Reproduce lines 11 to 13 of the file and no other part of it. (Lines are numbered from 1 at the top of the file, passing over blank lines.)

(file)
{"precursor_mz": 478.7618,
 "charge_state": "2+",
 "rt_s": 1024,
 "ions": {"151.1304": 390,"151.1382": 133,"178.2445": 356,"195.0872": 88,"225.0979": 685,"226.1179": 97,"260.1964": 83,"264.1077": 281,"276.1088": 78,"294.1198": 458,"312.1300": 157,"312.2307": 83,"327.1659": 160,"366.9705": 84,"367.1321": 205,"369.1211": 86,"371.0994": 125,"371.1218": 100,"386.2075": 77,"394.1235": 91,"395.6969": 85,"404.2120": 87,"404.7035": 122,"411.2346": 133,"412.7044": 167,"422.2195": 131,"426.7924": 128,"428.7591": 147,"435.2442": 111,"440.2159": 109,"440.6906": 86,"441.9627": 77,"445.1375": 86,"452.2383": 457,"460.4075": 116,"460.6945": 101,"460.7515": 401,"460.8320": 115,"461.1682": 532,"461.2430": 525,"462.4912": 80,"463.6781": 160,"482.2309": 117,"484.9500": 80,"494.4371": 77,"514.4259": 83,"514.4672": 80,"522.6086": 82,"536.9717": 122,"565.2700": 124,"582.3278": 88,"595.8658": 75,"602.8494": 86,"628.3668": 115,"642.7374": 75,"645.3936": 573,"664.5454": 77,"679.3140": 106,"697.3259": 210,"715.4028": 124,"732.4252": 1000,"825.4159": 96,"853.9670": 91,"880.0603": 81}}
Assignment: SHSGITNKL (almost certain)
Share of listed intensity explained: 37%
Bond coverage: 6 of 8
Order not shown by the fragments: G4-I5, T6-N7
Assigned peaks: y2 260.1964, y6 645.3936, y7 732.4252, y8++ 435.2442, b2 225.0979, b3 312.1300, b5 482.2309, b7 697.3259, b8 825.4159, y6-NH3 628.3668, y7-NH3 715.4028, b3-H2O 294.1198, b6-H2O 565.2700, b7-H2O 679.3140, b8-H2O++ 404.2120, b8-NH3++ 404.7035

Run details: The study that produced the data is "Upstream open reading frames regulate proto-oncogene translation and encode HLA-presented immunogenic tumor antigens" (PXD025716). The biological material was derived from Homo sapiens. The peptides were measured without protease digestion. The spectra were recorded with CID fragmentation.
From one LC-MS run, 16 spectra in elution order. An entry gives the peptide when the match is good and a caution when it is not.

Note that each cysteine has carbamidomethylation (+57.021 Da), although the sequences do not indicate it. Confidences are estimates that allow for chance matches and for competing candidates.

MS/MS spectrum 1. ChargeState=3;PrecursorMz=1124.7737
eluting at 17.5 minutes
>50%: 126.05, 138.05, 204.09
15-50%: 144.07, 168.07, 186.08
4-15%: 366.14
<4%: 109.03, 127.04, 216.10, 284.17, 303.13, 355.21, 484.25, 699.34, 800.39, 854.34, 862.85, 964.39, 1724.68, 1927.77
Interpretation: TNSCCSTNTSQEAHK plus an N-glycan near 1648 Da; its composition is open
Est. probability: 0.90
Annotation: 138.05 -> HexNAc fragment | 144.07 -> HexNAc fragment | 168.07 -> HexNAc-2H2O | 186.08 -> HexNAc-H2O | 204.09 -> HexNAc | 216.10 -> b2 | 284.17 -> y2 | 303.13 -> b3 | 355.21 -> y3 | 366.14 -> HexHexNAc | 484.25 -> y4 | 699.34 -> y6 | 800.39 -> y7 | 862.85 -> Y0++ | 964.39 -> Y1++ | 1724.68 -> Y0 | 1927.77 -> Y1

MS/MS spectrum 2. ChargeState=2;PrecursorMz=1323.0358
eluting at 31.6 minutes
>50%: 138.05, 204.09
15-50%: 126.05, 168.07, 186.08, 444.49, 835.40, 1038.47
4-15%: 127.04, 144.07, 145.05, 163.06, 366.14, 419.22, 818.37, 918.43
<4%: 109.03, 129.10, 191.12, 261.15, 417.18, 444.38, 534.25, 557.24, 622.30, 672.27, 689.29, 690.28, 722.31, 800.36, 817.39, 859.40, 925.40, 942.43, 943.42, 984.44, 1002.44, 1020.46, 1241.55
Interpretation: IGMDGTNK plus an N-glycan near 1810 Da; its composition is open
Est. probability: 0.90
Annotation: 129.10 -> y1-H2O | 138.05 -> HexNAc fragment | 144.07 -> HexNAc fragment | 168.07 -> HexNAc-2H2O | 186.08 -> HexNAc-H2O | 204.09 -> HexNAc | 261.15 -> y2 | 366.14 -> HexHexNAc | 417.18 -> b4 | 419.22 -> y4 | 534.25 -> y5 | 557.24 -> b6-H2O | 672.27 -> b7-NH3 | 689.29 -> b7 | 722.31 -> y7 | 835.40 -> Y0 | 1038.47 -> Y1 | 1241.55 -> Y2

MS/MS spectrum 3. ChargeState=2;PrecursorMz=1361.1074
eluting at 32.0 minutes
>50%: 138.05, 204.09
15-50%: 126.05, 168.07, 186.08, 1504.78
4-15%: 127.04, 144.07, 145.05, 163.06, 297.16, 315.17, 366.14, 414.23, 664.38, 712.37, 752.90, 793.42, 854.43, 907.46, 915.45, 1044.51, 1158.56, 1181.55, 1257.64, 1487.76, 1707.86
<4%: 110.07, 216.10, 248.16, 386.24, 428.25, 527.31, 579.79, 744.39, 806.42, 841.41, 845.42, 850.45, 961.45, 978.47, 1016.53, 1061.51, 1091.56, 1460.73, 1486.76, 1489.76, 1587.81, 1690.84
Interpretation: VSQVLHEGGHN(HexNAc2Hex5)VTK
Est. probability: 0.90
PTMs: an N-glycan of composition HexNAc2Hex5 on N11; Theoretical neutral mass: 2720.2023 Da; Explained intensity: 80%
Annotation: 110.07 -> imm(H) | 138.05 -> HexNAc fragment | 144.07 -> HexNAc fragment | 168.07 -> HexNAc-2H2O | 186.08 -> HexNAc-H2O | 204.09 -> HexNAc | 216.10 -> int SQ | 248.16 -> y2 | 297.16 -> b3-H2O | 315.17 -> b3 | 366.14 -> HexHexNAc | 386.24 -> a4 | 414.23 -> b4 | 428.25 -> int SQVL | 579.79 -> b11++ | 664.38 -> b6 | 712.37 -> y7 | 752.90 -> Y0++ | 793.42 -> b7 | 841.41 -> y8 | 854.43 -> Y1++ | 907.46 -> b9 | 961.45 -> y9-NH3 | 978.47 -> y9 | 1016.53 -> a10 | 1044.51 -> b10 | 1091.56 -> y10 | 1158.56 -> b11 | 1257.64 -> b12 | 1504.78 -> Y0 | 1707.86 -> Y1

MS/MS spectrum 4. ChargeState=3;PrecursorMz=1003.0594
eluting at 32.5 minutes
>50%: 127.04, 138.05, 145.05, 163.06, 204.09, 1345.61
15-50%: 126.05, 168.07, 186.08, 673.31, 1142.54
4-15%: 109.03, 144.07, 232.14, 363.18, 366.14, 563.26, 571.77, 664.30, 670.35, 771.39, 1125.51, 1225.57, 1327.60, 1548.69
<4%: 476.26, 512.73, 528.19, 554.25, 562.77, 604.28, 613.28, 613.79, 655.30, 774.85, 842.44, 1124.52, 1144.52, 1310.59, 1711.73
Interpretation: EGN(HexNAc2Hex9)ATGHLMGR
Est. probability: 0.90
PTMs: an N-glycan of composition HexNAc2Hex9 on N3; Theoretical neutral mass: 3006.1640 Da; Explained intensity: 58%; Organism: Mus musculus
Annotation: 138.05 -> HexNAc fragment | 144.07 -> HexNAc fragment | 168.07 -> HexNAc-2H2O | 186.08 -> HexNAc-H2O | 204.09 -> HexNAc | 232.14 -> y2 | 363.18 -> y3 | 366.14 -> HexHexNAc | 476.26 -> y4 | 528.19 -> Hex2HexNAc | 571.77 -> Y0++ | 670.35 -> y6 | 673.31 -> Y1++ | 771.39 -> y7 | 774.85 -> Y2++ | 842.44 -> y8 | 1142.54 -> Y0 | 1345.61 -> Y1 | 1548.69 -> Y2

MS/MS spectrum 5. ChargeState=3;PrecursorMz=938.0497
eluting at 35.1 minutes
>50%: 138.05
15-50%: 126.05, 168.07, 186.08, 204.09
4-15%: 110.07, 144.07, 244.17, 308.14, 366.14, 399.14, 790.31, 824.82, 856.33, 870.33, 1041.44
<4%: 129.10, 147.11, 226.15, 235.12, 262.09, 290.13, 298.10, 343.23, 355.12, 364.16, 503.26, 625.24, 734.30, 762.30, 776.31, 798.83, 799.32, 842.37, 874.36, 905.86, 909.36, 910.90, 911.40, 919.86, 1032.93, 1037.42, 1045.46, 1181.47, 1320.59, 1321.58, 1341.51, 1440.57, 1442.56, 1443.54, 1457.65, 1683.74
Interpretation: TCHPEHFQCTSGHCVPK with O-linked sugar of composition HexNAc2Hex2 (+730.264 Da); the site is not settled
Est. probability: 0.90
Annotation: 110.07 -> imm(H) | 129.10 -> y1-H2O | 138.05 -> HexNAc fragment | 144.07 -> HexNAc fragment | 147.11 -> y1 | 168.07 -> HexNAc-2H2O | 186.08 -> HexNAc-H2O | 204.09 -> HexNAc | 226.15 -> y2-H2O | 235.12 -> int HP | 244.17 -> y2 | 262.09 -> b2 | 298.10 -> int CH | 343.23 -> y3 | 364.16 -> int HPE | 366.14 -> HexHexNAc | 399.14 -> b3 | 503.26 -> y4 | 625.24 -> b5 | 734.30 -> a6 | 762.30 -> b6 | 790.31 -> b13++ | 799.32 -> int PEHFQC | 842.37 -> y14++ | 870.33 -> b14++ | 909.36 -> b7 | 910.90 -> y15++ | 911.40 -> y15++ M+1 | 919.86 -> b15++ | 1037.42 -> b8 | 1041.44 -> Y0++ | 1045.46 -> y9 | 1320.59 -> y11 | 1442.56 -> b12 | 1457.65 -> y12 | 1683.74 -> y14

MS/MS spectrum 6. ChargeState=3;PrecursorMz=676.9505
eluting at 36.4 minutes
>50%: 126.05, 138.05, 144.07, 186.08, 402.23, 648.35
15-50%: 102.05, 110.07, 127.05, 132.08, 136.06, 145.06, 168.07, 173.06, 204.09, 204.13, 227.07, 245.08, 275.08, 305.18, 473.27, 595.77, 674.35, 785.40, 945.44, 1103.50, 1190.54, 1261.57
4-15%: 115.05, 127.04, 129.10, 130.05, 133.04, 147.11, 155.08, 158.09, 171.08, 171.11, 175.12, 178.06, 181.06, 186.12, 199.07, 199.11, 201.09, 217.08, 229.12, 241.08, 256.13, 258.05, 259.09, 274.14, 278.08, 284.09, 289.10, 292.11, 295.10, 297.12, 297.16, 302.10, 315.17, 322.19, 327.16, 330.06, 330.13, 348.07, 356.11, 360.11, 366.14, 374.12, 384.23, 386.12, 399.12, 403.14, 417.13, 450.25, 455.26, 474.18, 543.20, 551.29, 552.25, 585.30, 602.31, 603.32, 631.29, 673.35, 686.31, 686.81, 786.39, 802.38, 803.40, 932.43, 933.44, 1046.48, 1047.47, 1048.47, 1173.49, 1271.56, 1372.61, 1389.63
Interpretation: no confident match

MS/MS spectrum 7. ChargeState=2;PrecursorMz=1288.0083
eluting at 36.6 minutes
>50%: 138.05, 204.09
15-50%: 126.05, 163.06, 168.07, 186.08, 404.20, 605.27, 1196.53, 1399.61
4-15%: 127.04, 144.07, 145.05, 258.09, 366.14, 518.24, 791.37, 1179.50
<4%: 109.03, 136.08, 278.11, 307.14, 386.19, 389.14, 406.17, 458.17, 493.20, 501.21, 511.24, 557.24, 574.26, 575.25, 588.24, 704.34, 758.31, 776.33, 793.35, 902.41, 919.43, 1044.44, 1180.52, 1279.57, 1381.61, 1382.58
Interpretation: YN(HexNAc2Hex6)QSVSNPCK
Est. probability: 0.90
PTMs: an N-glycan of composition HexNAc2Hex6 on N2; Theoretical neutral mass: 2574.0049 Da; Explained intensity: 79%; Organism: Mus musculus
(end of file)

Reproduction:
From one LC-MS run, 16 spectra in elution order. An entry gives the peptide when the match is good and a caution when it is not.

Note that each cysteine has carbamidomethylation (+57.021 Da), although the sequences do not indicate it. Confidences are estimates that allow for chance matches and for competing candidates.

MS/MS spectrum 1. ChargeState=3;PrecursorMz=1124.7737